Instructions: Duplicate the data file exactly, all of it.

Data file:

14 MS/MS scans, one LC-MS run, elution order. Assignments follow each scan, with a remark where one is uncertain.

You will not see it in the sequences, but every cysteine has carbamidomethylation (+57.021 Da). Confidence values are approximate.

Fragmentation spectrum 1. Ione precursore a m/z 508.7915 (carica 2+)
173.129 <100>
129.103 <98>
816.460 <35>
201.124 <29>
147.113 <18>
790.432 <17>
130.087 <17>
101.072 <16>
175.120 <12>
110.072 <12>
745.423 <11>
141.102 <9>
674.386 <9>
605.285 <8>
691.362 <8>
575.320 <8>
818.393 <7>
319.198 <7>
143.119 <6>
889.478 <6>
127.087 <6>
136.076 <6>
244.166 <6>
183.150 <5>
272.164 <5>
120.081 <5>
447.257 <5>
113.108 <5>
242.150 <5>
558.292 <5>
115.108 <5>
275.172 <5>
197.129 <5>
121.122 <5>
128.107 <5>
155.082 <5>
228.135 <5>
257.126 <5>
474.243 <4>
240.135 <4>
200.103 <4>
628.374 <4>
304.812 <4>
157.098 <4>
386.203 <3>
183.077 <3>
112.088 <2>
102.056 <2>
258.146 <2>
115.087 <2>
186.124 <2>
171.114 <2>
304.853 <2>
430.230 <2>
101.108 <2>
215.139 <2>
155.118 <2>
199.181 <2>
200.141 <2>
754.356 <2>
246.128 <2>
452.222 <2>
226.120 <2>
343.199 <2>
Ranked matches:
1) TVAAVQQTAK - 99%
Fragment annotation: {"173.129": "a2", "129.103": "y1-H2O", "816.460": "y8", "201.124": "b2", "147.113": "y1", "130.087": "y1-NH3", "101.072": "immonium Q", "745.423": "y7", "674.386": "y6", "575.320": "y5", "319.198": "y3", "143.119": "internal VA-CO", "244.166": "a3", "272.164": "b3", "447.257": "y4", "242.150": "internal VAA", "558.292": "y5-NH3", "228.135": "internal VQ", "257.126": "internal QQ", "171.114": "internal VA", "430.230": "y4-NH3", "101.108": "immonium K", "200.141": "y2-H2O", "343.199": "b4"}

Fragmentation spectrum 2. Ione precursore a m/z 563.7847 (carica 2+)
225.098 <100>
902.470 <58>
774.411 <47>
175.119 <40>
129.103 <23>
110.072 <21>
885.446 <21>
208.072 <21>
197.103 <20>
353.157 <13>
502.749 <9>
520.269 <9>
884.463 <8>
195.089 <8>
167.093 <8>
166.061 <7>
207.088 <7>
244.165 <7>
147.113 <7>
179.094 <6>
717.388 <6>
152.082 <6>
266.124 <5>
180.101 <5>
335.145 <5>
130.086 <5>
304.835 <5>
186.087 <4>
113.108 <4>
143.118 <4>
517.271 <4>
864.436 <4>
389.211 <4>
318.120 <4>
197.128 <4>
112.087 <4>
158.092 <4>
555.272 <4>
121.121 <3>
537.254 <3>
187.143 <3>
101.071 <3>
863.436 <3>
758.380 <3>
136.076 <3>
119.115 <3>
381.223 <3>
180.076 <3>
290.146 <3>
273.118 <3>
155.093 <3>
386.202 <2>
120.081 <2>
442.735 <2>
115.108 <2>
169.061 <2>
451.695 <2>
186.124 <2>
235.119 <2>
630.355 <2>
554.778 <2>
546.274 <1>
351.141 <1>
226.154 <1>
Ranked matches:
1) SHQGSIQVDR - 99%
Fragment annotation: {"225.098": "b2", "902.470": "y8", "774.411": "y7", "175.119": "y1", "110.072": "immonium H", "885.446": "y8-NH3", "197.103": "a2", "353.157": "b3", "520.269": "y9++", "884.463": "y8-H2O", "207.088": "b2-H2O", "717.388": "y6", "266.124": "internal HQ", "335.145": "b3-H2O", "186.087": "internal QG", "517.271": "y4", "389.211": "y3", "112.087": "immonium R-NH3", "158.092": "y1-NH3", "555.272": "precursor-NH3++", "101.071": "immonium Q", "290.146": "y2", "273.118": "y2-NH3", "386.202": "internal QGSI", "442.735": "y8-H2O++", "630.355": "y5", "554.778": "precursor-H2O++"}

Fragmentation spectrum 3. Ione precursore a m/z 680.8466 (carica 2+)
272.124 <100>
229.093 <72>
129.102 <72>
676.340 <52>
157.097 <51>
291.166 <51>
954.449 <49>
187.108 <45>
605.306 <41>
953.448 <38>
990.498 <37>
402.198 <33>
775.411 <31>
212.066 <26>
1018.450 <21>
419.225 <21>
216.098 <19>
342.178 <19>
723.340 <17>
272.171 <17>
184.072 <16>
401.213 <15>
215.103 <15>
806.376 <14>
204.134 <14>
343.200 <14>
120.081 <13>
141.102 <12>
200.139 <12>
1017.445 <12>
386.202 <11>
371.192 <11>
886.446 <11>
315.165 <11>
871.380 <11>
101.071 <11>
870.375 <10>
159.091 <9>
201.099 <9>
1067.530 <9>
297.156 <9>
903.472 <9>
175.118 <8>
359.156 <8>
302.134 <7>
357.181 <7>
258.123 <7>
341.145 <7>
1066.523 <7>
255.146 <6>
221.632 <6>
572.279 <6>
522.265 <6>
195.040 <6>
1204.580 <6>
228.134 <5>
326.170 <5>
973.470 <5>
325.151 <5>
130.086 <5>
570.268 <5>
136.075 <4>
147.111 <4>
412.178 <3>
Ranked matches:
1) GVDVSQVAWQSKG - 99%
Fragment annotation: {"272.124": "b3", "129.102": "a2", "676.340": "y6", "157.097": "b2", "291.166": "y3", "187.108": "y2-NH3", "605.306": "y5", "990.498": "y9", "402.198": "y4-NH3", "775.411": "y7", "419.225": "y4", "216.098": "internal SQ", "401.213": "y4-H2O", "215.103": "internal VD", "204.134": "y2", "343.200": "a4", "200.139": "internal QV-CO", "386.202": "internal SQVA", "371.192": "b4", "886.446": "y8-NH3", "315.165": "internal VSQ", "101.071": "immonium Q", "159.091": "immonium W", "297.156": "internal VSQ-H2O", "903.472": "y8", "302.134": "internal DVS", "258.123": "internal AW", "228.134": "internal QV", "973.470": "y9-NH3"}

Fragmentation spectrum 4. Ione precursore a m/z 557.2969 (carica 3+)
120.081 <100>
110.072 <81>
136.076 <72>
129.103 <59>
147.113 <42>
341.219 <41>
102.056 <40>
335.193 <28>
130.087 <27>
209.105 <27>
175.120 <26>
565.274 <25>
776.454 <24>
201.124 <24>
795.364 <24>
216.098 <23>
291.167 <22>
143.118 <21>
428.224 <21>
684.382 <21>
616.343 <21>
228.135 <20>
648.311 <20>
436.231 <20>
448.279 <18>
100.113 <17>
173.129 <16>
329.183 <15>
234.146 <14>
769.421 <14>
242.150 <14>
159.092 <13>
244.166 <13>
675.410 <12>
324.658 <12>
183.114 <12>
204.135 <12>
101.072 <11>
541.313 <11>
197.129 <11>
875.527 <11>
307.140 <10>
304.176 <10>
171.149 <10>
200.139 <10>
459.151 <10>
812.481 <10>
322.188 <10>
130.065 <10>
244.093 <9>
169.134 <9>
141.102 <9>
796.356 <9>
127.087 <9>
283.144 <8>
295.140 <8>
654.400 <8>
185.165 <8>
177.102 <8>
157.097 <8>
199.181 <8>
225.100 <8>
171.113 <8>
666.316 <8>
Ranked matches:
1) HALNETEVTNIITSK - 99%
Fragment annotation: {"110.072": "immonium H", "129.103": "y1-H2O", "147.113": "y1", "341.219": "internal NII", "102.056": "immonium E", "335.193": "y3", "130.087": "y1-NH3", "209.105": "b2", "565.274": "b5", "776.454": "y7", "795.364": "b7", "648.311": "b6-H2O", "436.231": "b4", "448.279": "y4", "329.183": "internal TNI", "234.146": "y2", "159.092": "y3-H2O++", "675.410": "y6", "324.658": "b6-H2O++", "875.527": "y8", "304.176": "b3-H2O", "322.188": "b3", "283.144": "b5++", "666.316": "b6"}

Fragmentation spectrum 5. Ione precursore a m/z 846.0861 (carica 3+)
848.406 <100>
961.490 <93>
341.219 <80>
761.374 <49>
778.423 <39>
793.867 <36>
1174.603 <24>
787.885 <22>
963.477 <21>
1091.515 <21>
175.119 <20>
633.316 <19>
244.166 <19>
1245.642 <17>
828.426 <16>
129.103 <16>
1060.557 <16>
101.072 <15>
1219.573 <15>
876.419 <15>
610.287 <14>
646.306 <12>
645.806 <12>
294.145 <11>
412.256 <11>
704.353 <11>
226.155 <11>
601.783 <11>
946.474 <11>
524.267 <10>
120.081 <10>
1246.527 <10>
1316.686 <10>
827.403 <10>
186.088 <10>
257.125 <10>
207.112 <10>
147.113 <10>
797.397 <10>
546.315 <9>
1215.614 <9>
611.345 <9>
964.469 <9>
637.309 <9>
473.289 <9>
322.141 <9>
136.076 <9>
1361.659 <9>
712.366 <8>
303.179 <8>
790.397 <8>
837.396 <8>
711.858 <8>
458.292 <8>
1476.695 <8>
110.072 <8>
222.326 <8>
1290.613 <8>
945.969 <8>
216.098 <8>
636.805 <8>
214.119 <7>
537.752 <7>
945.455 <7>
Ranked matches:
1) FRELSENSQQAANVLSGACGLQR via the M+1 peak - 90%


14 MS/MS scans, one LC-MS run, elution order. Assignments follow each scan, with a remark where one is uncertain.

You will not see it in the sequences, but every cysteine has carbamidomethylation (+57.021 Da). Confidence values are approximate.

Fragmentation spectrum 1. Ione precursore a m/z 508.7915 (carica 2+)
173.129 <100>
129.103 <98>
816.460 <35>
201.124 <29>
147.113 <18>
790.432 <17>
130.087 <17>
101.072 <16>
175.120 <12>
110.072 <12>
745.423 <11>
141.102 <9>
674.386 <9>
605.285 <8>
691.362 <8>
575.320 <8>
818.393 <7>
319.198 <7>
143.119 <6>
889.478 <6>
127.087 <6>
136.076 <6>
244.166 <6>
183.150 <5>
272.164 <5>
120.081 <5>
447.257 <5>
113.108 <5>
242.150 <5>
558.292 <5>
115.108 <5>
275.172 <5>
197.129 <5>
121.122 <5>
128.107 <5>
155.082 <5>
228.135 <5>
257.126 <5>
474.243 <4>
240.135 <4>
200.103 <4>
628.374 <4>
304.812 <4>
157.098 <4>
386.203 <3>
183.077 <3>
112.088 <2>
102.056 <2>
258.146 <2>
115.087 <2>
186.124 <2>
171.114 <2>
304.853 <2>
430.230 <2>
101.108 <2>
215.139 <2>
155.118 <2>
199.181 <2>
200.141 <2>
754.356 <2>
246.128 <2>
452.222 <2>
226.120 <2>
343.199 <2>
Ranked matches:
1) TVAAVQQTAK - 99%
Fragment annotation: {"173.129": "a2", "129.103": "y1-H2O", "816.460": "y8", "201.124": "b2", "147.113": "y1", "130.087": "y1-NH3", "101.072": "immonium Q", "745.423": "y7", "674.386": "y6", "575.320": "y5", "319.198": "y3", "143.119": "internal VA-CO", "244.166": "a3", "272.164": "b3", "447.257": "y4", "242.150": "internal VAA", "558.292": "y5-NH3", "228.135": "internal VQ", "257.126": "internal QQ", "171.114": "internal VA", "430.230": "y4-NH3", "101.108": "immonium K", "200.141": "y2-H2O", "343.199": "b4"}

Fragmentation spectrum 2. Ione precursore a m/z 563.7847 (carica 2+)
225.098 <100>
902.470 <58>
774.411 <47>
175.119 <40>
129.103 <23>
110.072 <21>
885.446 <21>
208.072 <21>
197.103 <20>
353.157 <13>
502.749 <9>
520.269 <9>
884.463 <8>
195.089 <8>
167.093 <8>
166.061 <7>
207.088 <7>
244.165 <7>
147.113 <7>
179.094 <6>
717.388 <6>
152.082 <6>
266.124 <5>
180.101 <5>
335.145 <5>
130.086 <5>
304.835 <5>
186.087 <4>
113.108 <4>
143.118 <4>
517.271 <4>
864.436 <4>
389.211 <4>
318.120 <4>
197.128 <4>
112.087 <4>
158.092 <4>
555.272 <4>
121.121 <3>
537.254 <3>
187.143 <3>
101.071 <3>
863.436 <3>
758.380 <3>
136.076 <3>
119.115 <3>
381.223 <3>
180.076 <3>
290.146 <3>
273.118 <3>
155.093 <3>
386.202 <2>
120.081 <2>
442.735 <2>
115.108 <2>
169.061 <2>
451.695 <2>
186.124 <2>
235.119 <2>
630.355 <2>
554.778 <2>
546.274 <1>
351.141 <1>
226.154 <1>
Ranked matches:
1) SHQGSIQVDR - 99%
Fragment annotation: {"225.098": "b2", "902.470": "y8", "774.411": "y7", "175.119": "y1", "110.072": "immonium H", "885.446": "y8-NH3", "197.103": "a2", "353.157": "b3", "520.269": "y9++", "884.463": "y8-H2O", "207.088": "b2-H2O", "717.388": "y6", "266.124": "internal HQ", "335.145": "b3-H2O", "186.087": "internal QG", "517.271": "y4", "389.211": "y3", "112.087": "immonium R-NH3", "158.092": "y1-NH3", "555.272": "precursor-NH3++", "101.071": "immonium Q", "290.146": "y2", "273.118": "y2-NH3", "386.202": "internal QGSI", "442.735": "y8-H2O++", "630.355": "y5", "554.778": "precursor-H2O++"}

Fragmentation spectrum 3. Ione precursore a m/z 680.8466 (carica 2+)
272.124 <100>
229.093 <72>
129.102 <72>
676.340 <52>
157.097 <51>
291.166 <51>
954.449 <49>
187.108 <45>
605.306 <41>
953.448 <38>
990.498 <37>
402.198 <33>
775.411 <31>
212.066 <26>
1018.450 <21>
419.225 <21>
216.098 <19>
342.178 <19>
723.340 <17>
272.171 <17>
184.072 <16>
401.213 <15>
215.103 <15>
806.376 <14>
204.134 <14>
343.200 <14>
120.081 <13>
141.102 <12>
200.139 <12>
1017.445 <12>
386.202 <11>
371.192 <11>
886.446 <11>
315.165 <11>
871.380 <11>
101.071 <11>
870.375 <10>
159.091 <9>
201.099 <9>
1067.530 <9>
297.156 <9>
903.472 <9>
175.118 <8>
359.156 <8>
302.134 <7>
357.181 <7>
258.123 <7>
341.145 <7>
1066.523 <7>
255.146 <6>
221.632 <6>
572.279 <6>
522.265 <6>
195.040 <6>
1204.580 <6>
228.134 <5>
326.170 <5>
973.470 <5>
325.151 <5>
130.086 <5>
570.268 <5>
136.075 <4>
147.111 <4>
412.178 <3>
Ranked matches:
1) GVDVSQVAWQSKG - 99%
Fragment annotation: {"272.124": "b3", "129.102": "a2", "676.340": "y6", "157.097": "b2", "291.166": "y3", "187.108": "y2-NH3", "605.306": "y5", "990.498": "y9", "402.198": "y4-NH3", "775.411": "y7", "419.225": "y4", "216.098": "internal SQ", "401.213": "y4-H2O", "215.103": "internal VD", "204.134": "y2", "343.200": "a4", "200.139": "internal QV-CO", "386.202": "internal SQVA", "371.192": "b4", "886.446": "y8-NH3", "315.165": "internal VSQ", "101.071": "immonium Q", "159.091": "immonium W", "297.156": "internal VSQ-H2O", "903.472": "y8", "302.134": "internal DVS", "258.123": "internal AW", "228.134": "internal QV", "973.470": "y9-NH3"}

Fragmentation spectrum 4. Ione precursore a m/z 557.2969 (carica 3+)
120.081 <100>
110.072 <81>
136.076 <72>
129.103 <59>
147.113 <42>
341.219 <41>
102.056 <40>
335.193 <28>
130.087 <27>
209.105 <27>
175.120 <26>
565.274 <25>
776.454 <24>
201.124 <24>
795.364 <24>
216.098 <23>
291.167 <22>
143.118 <21>
428.224 <21>
684.382 <21>
616.343 <21>
228.135 <20>
648.311 <20>
436.231 <20>
448.279 <18>
100.113 <17>
173.129 <16>
329.183 <15>
234.146 <14>
769.421 <14>
242.150 <14>
159.092 <13>
244.166 <13>
675.410 <12>
324.658 <12>
183.114 <12>
204.135 <12>
101.072 <11>
541.313 <11>
197.129 <11>
875.527 <11>
307.140 <10>
304.176 <10>
171.149 <10>
200.139 <10>
459.151 <10>
812.481 <10>
322.188 <10>
130.065 <10>
244.093 <9>
169.134 <9>
141.102 <9>
796.356 <9>
127.087 <9>
283.144 <8>
295.140 <8>
654.400 <8>
185.165 <8>
177.102 <8>
157.097 <8>
199.181 <8>
225.100 <8>
171.113 <8>
666.316 <8>
Ranked matches:
1) HALNETEVTNIITSK - 99%
Fragment annotation: {"110.072": "immonium H", "129.103": "y1-H2O", "147.113": "y1", "341.219": "internal NII", "102.056": "immonium E", "335.193": "y3", "130.087": "y1-NH3", "209.105": "b2", "565.274": "b5", "776.454": "y7", "795.364": "b7", "648.311": "b6-H2O", "436.231": "b4", "448.279": "y4", "329.183": "internal TNI", "234.146": "y2", "159.092": "y3-H2O++", "675.410": "y6", "324.658": "b6-H2O++", "875.527": "y8", "304.176": "b3-H2O", "322.188": "b3", "283.144": "b5++", "666.316": "b6"}

Fragmentation spectrum 5. Ione precursore a m/z 846.0861 (carica 3+)
848.406 <100>
961.490 <93>
341.219 <80>
761.374 <49>
778.423 <39>
793.867 <36>
1174.603 <24>
787.885 <22>
963.477 <21>
1091.515 <21>
175.119 <20>
633.316 <19>
244.166 <19>
1245.642 <17>
828.426 <16>
129.103 <16>
1060.557 <16>
101.072 <15>
1219.573 <15>
876.419 <15>
610.287 <14>
646.306 <12>
645.806 <12>
294.145 <11>
412.256 <11>
704.353 <11>
226.155 <11>
601.783 <11>
946.474 <11>
524.267 <10>
120.081 <10>
1246.527 <10>
1316.686 <10>
827.403 <10>
186.088 <10>
257.125 <10>
207.112 <10>
147.113 <10>
797.397 <10>
546.315 <9>
1215.614 <9>
611.345 <9>
964.469 <9>
637.309 <9>
473.289 <9>
322.141 <9>
136.076 <9>
1361.659 <9>
712.366 <8>
303.179 <8>
790.397 <8>
837.396 <8>
711.858 <8>
458.292 <8>
1476.695 <8>
110.072 <8>
222.326 <8>
1290.613 <8>
945.969 <8>
216.098 <8>
636.805 <8>
214.119 <7>
537.752 <7>
945.455 <7>
Ranked matches:
1) FRELSENSQQAANVLSGACGLQR via the M+1 peak - 90%